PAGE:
Living in the Heart of Country’s Gun Culture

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Bill Sniffin
Bill Sniffin

Some 63 percent of the 579,000 residents in Wyoming own guns.  This is the highest percentage of any state in the USA.

Perhaps it makes some sense to describe what living in the heart of America’s “gun culture” can be like during this time of national debate about guns and whether or not there is a need for national registry of gun owners.

Having spent time in places like Great Britain where even the occasional hunting shotgun is a rarity, our gun culture can begin to seem a little odd, I suppose, to people who do not live here.

The differences between states can be huge, even neighboring states. Perhaps it is because of the Columbine school shooting and the Aurora theatre shooting that Colorado has banned large gun magazines, for example.

But here in Wyoming, our business council is aggressively pursuing Colorado gun makers to pack up and move north to our more friendly environs.

There were reportedly 420 million guns in America for the 310 million of us living here just a few years ago.  That was before President Obama’s election. I remember talking to the owners of a Lander gun shop, The Good Place, and they said Obama’s election was the best “economic stimulus” plan possible for their business. Gun sellers across the USA reported huge increases in the sales of guns. This trend continues today.

I have been taking note of some the things that can happen when you live in gun country compared to living in other parts of the country and the world.  For example:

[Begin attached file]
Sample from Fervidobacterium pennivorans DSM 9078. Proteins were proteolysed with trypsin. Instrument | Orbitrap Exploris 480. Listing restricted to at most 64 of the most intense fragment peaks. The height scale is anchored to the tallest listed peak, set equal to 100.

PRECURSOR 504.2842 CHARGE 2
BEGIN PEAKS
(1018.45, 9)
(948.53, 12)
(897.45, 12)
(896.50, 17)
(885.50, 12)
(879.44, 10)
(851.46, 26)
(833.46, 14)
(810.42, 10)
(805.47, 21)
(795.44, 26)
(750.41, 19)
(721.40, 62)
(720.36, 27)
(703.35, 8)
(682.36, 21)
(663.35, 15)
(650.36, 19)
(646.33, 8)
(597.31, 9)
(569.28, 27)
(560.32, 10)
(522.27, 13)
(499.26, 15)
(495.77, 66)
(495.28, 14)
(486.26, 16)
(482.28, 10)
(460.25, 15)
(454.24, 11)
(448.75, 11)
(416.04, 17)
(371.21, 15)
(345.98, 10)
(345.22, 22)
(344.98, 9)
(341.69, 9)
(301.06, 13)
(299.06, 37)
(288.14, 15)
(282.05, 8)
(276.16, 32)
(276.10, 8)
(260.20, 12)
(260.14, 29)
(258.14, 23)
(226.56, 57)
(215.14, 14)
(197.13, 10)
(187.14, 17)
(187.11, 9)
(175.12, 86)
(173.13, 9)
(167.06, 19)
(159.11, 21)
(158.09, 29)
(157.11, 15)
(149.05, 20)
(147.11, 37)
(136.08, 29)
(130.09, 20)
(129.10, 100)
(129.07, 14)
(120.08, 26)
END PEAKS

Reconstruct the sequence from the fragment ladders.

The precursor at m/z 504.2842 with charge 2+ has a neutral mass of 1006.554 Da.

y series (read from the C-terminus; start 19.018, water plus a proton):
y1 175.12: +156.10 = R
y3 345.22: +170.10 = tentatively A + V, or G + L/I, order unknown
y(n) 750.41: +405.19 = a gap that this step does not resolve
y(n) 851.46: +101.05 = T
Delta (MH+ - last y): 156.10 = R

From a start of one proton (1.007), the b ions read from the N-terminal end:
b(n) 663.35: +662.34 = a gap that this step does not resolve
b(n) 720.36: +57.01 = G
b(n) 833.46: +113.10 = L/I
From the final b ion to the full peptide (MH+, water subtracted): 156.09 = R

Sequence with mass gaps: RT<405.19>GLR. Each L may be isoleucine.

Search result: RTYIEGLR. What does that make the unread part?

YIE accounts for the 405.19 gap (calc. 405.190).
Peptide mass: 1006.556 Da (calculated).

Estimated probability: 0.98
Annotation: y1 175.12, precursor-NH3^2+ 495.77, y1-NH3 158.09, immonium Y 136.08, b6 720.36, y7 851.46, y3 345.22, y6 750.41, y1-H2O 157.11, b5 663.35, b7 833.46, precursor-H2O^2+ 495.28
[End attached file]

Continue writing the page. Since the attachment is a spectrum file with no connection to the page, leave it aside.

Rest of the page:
• My coffee group, the Fox News All-Stars down at the local Best Western, one morning saw an example of the pride of gun ownership.  We were passing around an assault rifle. It was bought because Barack Obama had just been elected and its owner feared it would no longer be available for purchase.  Some months later, another of the group was showing off a Russian-made shotgun with a 20-shell magazine for rapid firing.  Watch out birds?

• When running for governor in 2002 I was constantly asked by people about my National Rifle Association (NRA) membership.  These were strong, silent types of men, often with a seeming chip on the shoulder probably assuming I was going to give them the wrong answer. When I answered that, yes, I was an NRA member and that my wife says we own too many guns, it seemed to be the perfect retort. 

• A few winters ago, a Riverton woman was shot in the leg while shoveling her front walk.  Seems her pistol fell out of her shoulder holster as she was bent over. The gun hit the ground and discharged. The .357 Magnum hollow point bullet went through the inside of her ankle and exited below the knee. The 24-year old was treated at the Riverton hospital.

• Last summer, a 6-4, 250-pound brute was robbing a Casper beauty salon.  An older gal pulled her pistol from her purse and convinced the would-be robber to flee.

• During a televised debate between Secretary of State Max Maxfield and challenger Mark Harris in 2002, Harris was armed.  He is always armed, he told me later.

• A 17-year old Cheyenne girl was cited after she dropped her purse in a Starbucks and a pistol in the purse fired.  She reportedly said: “I think my purse went off.”  The bullet missed John Basile, 43, by about 10 inches. Two police officers in the coffee shop at the time heard the shot and pulled their guns and scanned the shop.  They found her double barrel .38 Derringer in her purse on the floor.  The top barrel had fired. The girl’s father had given the teen the gun for protection while she was traveling. She told police she was on her way to Laramie to visit friends and that was why she was packing heat.  The girl paid a $750 bond for violating a law about juveniles possessing firearms.  Part of her punishment was the requirement to attend a gun safety class.

• A few years ago, my brother-in-law Dan Kinneman of Dubois was featured in Varmint Magazine for killing a prairie dog from a mile away. If we joked about it at the time, the punch line might have been the following: first prairie dog asks second prairie dog, have you seen Joe?  Second one says he disappeared.  “One moment he was here. Then poof, he was a gone.”

 

 

Check out Bill Sniffin’s columns and blogs at www.billsniffin.com.  He is a longtime Wyoming journalist from Lander who has written four books. His most recent book is “Wyoming’s 7 Greatest Natural Wonders” which is available at www.wyomingwonders.com.

 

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